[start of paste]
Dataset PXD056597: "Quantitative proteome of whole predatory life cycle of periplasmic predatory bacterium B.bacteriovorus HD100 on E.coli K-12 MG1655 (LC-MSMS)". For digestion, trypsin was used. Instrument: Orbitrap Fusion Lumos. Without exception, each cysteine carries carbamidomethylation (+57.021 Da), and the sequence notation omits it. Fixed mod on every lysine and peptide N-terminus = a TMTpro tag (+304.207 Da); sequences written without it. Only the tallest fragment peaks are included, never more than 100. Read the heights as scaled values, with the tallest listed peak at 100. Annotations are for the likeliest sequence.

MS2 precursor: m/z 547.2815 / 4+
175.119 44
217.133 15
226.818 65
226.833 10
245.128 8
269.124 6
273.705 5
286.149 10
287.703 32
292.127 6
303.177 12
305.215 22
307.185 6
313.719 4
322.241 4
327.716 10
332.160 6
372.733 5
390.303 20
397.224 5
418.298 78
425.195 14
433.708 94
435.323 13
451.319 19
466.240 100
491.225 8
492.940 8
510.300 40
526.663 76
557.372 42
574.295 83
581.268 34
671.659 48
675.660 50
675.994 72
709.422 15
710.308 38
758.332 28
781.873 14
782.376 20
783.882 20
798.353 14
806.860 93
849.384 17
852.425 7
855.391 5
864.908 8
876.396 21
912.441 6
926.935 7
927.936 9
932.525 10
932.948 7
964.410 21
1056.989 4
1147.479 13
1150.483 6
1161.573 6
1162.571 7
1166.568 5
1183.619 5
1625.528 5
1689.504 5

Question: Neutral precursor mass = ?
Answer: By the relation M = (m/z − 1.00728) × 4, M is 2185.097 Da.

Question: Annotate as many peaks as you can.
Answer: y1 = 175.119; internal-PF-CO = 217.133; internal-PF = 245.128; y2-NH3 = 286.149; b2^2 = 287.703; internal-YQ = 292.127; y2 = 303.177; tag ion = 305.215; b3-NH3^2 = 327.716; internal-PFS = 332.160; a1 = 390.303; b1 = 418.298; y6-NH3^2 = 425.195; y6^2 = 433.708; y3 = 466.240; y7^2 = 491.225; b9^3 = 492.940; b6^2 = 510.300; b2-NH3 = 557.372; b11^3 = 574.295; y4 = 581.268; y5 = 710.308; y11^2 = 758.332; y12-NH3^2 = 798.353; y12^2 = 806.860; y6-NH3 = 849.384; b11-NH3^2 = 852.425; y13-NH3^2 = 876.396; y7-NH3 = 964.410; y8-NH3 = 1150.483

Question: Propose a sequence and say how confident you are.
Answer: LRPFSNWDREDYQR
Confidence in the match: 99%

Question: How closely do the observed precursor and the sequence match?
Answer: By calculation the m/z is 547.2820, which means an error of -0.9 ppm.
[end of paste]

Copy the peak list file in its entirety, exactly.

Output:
Dataset PXD056597: "Quantitative proteome of whole predatory life cycle of periplasmic predatory bacterium B.bacteriovorus HD100 on E.coli K-12 MG1655 (LC-MSMS)". For digestion, trypsin was used. Instrument: Orbitrap Fusion Lumos. Without exception, each cysteine carries carbamidomethylation (+57.021 Da), and the sequence notation omits it. Fixed mod on every lysine and peptide N-terminus = a TMTpro tag (+304.207 Da); sequences written without it. Only the tallest fragment peaks are included, never more than 100. Read the heights as scaled values, with the tallest listed peak at 100. Annotations are for the likeliest sequence.

MS2 precursor: m/z 547.2815 / 4+
175.119 44
217.133 15
226.818 65
226.833 10
245.128 8
269.124 6
273.705 5
286.149 10
287.703 32
292.127 6
303.177 12
305.215 22
307.185 6
313.719 4
322.241 4
327.716 10
332.160 6
372.733 5
390.303 20
397.224 5
418.298 78
425.195 14
433.708 94
435.323 13
451.319 19
466.240 100
491.225 8
492.940 8
510.300 40
526.663 76
557.372 42
574.295 83
581.268 34
671.659 48
675.660 50
675.994 72
709.422 15
710.308 38
758.332 28
781.873 14
782.376 20
783.882 20
798.353 14
806.860 93
849.384 17
852.425 7
855.391 5
864.908 8
876.396 21
912.441 6
926.935 7
927.936 9
932.525 10
932.948 7
964.410 21
1056.989 4
1147.479 13
1150.483 6
1161.573 6
1162.571 7
1166.568 5
1183.619 5
1625.528 5
1689.504 5

Question: Neutral precursor mass = ?
Answer: By the relation M = (m/z − 1.00728) × 4, M is 2185.097 Da.

Question: Annotate as many peaks as you can.
Answer: y1 = 175.119; internal-PF-CO = 217.133; internal-PF = 245.128; y2-NH3 = 286.149; b2^2 = 287.703; internal-YQ = 292.127; y2 = 303.177; tag ion = 305.215; b3-NH3^2 = 327.716; internal-PFS = 332.160; a1 = 390.303; b1 = 418.298; y6-NH3^2 = 425.195; y6^2 = 433.708; y3 = 466.240; y7^2 = 491.225; b9^3 = 492.940; b6^2 = 510.300; b2-NH3 = 557.372; b11^3 = 574.295; y4 = 581.268; y5 = 710.308; y11^2 = 758.332; y12-NH3^2 = 798.353; y12^2 = 806.860; y6-NH3 = 849.384; b11-NH3^2 = 852.425; y13-NH3^2 = 876.396; y7-NH3 = 964.410; y8-NH3 = 1150.483

Question: Propose a sequence and say how confident you are.
Answer: LRPFSNWDREDYQR
Confidence in the match: 99%

Question: How closely do the observed precursor and the sequence match?
Answer: By calculation the m/z is 547.2820, which means an error of -0.9 ppm.